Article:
Sati Word, Rest in Peace

It is with great sadness that we note the passing of our friend Sati Word, on Wednesday, September 3, 2014.

There will be a Celebration Service for Sati on September 22nd at 6pm, at the Soka Gakkai International Chicago Buddhist Culture Center, 1455 S. Wabash, and a Homegoing Service the following day, September 23rd at 10am, at Leak & Sons Funeral Home, 7838 S. Cottage Grove.

His friends and family have established a Memorial Fund to help pay for his funeral. Please consider giving.

Three of Sati’s castmates from our Oobleck Election Show 2008: The Trojan Candidate shared their thoughts:

Jeff Dorchen writes:

On behalf of Theater Oobleck, I want to extend condolences to the family and friends of Sati Word. His passing is a great loss to those who knew him, and to the arts. It’s hard to express the shock I feel knowing he’s not around anymore.

I met him in the summer of 2008, just as rehearsals were about to begin for The Trojan Candidate, the 2008 Oobleck election play. We had lost our Obama, and Sati showed up. He was game for anything. And he was great. As an enthusiastic improv performer he took to the directorless rehearsal model with ease but not without commenting on the glorious madness of it, was never shy about chiming in with ideas, but never made us old folk feel like we were out of gas. Maybe he adjusted his pace to ours, yet whatever he did, he was 100% there. He crafted his performance with a control that was surprising given what appeared to be an untamable energy.

Backstage he shared that energy with the rest of the cast. He was a non-stop pleasure to work with, and afterwards, on FB, and a few times we met to drink, whatever sardonic or wry social criticism he let slip was tempered by something unsinkable. I was always glad to see him or hear from him, even when he talked about that Ron Paul crap. We had an understanding about that.

He always had something going on: a film, a gig, a sketch show. He was that kind of rare young performer, the kind that assuages the pity older theater folk instinctively feel for the young because of all the disillusionment in store for them. I got the feeling he would be able to handle whatever came at him because of his sheer forward momentum, leading with a blade that would cut through bullshit.

Apparently a series of undeserved incidents of harassment by our historically wonderful Chicago Police Department had gotten under his skin a while ago. Then, recently, health issues. There was so much more he had to do in this life. I hear he was planning to come out to LA. I would love to have seen him out here.

This is the kind of senseless loss that leaves the living grasping the wind. He can’t have been easy to take down, and I can’t figure out why any cosmic force should have wanted to. He was thin but full of power. He was funny and charming as hell. His warm-up mantra:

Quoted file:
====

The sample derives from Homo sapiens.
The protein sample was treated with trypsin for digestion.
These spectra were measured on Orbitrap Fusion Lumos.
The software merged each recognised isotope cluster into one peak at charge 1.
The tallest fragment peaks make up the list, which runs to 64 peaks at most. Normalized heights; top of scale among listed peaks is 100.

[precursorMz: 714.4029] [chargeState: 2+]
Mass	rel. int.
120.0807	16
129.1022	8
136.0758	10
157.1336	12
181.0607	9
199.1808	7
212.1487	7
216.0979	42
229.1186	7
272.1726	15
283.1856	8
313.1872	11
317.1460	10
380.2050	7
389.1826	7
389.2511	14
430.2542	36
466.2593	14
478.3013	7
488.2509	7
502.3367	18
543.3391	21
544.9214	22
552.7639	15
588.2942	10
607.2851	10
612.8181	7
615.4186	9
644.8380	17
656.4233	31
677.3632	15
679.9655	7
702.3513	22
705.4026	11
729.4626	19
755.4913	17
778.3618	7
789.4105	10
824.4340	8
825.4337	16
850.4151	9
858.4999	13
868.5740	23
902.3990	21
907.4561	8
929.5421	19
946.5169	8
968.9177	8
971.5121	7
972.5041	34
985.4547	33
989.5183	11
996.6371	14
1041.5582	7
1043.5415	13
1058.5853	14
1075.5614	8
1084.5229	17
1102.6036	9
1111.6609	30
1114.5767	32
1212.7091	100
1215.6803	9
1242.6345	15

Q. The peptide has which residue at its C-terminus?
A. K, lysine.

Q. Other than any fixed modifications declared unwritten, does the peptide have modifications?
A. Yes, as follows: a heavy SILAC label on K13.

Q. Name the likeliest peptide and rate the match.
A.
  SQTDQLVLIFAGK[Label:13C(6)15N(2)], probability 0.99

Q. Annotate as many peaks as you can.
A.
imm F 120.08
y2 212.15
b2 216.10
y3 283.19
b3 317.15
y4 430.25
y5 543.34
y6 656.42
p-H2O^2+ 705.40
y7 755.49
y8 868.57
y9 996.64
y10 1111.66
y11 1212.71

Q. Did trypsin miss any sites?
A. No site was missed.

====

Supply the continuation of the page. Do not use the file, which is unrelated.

“I’m awake! I’m alive! I’m energized! And damn I look good!”

He was and he did.

KellyAnn Corcoran writes:

Sati, I hope you are hearing all the things that are being written here from your place in the stars. You were loved and admired and respected. You were patient and thoughtful and kind. You were you, no matter who you were with or what you were doing. I expected to see you again, to work with you again, to stand in the warmth of your presence once more. I am grateful and honored to have known you. Know that you touched my life and left it more full than before I knew you. How sad for us that you have gone. Bless you on your new journey Sati. You are missed and mourned.

Danny Thompson writes:

Goodbye, Sati Word.
One of the joys of being in a show is the treat of watching from offstage while waiting for your next scene. One of my favorites of these moments was watching Sati flying solo with his Obama’s I Have a Dream scenes. He was so damn good and so damn fun to watch and a pleasure to work with.

(from Oobleck Election Play 2008: The Trojan Candidate)

I have a dream . . . that I am in the midst of an immense multitude. All wearing paper hats, sashes, ribbons, buttons. Everything is red, white and blue. We are all in a gigantic stadium covered in banners and flags. A dozen school bands are playing at once and the noise is deafening. 80,000 people whistling, singing, laughing and waving signs. And then at the 50 yard line a group erupts in a thunderous excitement. They rush the stage. Then everything stops. We are all silent with tingling anticipation. Something . . . wonderful is about to happen.

Murmured rumors race around the room. And then the news rushes past us like a great wave Obama is here. OBAMA . . . is IN … the room.

I am frozen with overpowering feelings. Obama is here. My legs are shaking. Obama! Ive forgotten how to breathe. Behind me someone is weeping. Someone else is laughing. Spotlights sweep around the stadium and 80,000 camera flashes sparkle and the air is electric.

And then at the very back. At the center of the stage, under a massive American flag, the spotlights all come together. . . and hes there. Everyone just explodes with applause and roars, Obama. Obama. Obama. Obama.

But as I look up, I cant believe my eyes. Its me. The man on the stage is me. One of the spotlights travels down from the stage to find me inside the crowd and I follow in its light to the front of the platform. The crowd divides as I walk. I begin to climb up the steps, but someone grabs my arm. Its Will Smith. And he yells, Hey! Who do you think you are? Youre not even human anymore. Others grab me and hold me back, but I push forward. With all my might I push forward. I have to let Obama know. I have to tell Obama that Im him. That hes me.

And then a hundred thousand balloons fall from ceiling and push me away. And Im just one them again. Just one of the crowd.

Photos by Kristin Basta.

posted 09/06/2014